It will come as no surprise to HR professionals that employee absences because of sickness can be a significant problem for employers. Millions of working days are lost each year as a result of illness, costing employers hundreds of millions of pounds.
An employer has additional considerations when an employee is suffering from a disability. This is defined widely, as a “mental or physical impairment which has a long term adverse effect on their ability to carry out normal day to day activities”.
In those circumstances, the employer, regardless of how many employees it has, immediately acquires three additional duties: a duty not to discriminate against the disabled person, not to victimise them, and a duty to make reasonable adjustments for the benefit of the disabled person.
Most employers want to comply with these duties. However, a common problem is that they are simply too worried about invading employees’ privacy to investigate potential disabilities when they arise. While this may be understandable, it can have serious consequences.
Consider the following hypothetical example. An employee is intermittently absent from work. The employer does not want to pry and accepts the employee’s self-certification for headaches and tummy bugs at face value. But the absences increase, and the employee’s work colleagues stop covering for them. Eventually the employer loses patience, disciplines the employee and dismisses them summarily.
However, the employee brings proceedings at tribunal for unfair dismissal and disability discrimination. They win and are awarded compensation, and although compensation for unfair dismissal is capped by statute, the compensation for disability discrimination is uncapped and substantial.
What went wrong? Essentially, the employer was not fully informed before deciding to dismiss. It is always unwise to dismiss an employee who has been continuously or intermittently sick without finding out precisely what is wrong and what the prognosis is. Turning a blind eye to an employee’s difficulties at or absences from work out of a misplaced sense of prudery will never be the right reaction.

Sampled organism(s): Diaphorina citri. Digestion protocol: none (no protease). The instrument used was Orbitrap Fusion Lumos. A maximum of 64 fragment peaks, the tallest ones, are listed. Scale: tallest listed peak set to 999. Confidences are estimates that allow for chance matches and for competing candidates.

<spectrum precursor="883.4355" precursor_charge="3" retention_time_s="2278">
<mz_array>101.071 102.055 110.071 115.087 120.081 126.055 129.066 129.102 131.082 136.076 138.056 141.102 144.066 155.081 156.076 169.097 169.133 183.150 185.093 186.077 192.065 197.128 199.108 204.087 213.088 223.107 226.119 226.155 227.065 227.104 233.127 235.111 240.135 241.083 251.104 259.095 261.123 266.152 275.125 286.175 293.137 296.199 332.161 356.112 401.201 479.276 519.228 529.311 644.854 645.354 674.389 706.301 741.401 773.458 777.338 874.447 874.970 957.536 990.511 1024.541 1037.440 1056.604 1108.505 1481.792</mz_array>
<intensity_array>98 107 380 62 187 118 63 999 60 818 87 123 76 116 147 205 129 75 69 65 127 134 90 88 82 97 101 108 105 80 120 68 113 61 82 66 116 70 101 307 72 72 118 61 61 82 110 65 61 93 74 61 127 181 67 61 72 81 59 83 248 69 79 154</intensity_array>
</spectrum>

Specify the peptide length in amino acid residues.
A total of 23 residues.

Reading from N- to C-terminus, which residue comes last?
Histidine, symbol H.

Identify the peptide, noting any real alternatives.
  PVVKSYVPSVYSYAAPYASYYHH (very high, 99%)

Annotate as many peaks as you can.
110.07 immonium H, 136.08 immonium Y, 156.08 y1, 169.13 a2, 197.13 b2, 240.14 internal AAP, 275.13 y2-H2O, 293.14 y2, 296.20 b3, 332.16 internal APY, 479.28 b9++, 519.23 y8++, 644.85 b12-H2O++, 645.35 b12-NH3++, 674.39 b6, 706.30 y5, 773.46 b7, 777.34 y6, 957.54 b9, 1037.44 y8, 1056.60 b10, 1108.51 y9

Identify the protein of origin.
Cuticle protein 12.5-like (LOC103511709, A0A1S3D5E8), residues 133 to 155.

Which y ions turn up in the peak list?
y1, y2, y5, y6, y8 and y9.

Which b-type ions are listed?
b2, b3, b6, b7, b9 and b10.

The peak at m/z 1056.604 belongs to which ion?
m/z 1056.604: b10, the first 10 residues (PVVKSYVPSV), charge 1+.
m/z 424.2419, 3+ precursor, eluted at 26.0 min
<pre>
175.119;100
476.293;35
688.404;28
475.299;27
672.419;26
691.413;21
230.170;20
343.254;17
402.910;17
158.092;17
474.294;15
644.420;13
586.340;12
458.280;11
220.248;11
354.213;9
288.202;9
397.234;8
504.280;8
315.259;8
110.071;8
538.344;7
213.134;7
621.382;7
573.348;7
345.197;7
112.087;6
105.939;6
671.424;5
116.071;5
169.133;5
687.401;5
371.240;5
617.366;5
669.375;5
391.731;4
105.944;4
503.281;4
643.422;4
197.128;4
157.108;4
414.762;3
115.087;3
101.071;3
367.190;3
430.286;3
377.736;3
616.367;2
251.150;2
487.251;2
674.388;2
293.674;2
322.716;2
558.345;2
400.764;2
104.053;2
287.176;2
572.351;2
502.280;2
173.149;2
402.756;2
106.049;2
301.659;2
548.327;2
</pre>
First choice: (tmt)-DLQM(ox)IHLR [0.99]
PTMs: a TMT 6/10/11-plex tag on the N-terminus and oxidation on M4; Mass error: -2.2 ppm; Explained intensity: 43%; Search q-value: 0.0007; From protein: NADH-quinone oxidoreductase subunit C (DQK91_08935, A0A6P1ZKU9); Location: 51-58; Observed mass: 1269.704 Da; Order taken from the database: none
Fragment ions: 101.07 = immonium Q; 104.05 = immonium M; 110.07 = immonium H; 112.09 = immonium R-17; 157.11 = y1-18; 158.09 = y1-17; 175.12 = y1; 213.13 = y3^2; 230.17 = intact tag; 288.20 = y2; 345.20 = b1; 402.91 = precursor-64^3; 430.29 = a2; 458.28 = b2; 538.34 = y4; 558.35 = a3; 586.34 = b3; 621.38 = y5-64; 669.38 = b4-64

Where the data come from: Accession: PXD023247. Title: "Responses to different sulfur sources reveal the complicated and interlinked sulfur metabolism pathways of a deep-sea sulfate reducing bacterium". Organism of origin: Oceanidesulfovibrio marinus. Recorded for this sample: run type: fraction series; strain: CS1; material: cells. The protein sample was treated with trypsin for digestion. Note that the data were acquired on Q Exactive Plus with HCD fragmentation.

So, what is the correct practice?
Ascertain the root of the problem
The appropriate response to any lengthy or intermittent sickness absence is to get to the root of the problem by asking the employee and their doctor what is wrong.
Maintain regular (but not oppressive) contact with absent employees and conduct return-to-work interviews. If an employee is not absent from work but seems not to be coping as well as they had done the employer should check if they are ill or suffering from a disability.
Use tact and vigilance. Knee-jerk summary dismissal or disciplinary procedures are never the right response.
Review the employee’s employment contract
Any well-drafted employment contract should contain provisions that allow the employer to send the employee to an independent doctor who has access to the employee’s existing medical records. That doctor should then examine the employee and prepare a full report on his condition, current treatment and prognosis.
The cause of the condition is of particular interest to the employer, as is the extent to which it is feasible for the employee to return to work, possibly in a part-time capacity or to do different duties.
Be aware of your duties
All employers have a duty to make reasonable adjustments for the benefit of a disabled employee. This means the employer has to explore whether it can modify working practices and policies or physical features of the workplace to avoid putting the disabled person at a substantial disadvantage in comparison to people who are not disabled.
Employers should consult with the employee and their doctor(s) about any adjustments, and be sensitive and creative. There is a wealth of information available from organisations such as the Disability Rights Commission.
The employee’s position (for example, length of service and likely duration of absence) should be balanced against the employer’s (for example, the nature of the job and the effect of the absence on colleagues).
If, following full medical advice and a detailed exploration of what might be feasible, it appears that no reasonable adjustment is possible, then the employer may have no option but to dismiss.
Melissa Paz is a solicitor on the employment team at Withers LLP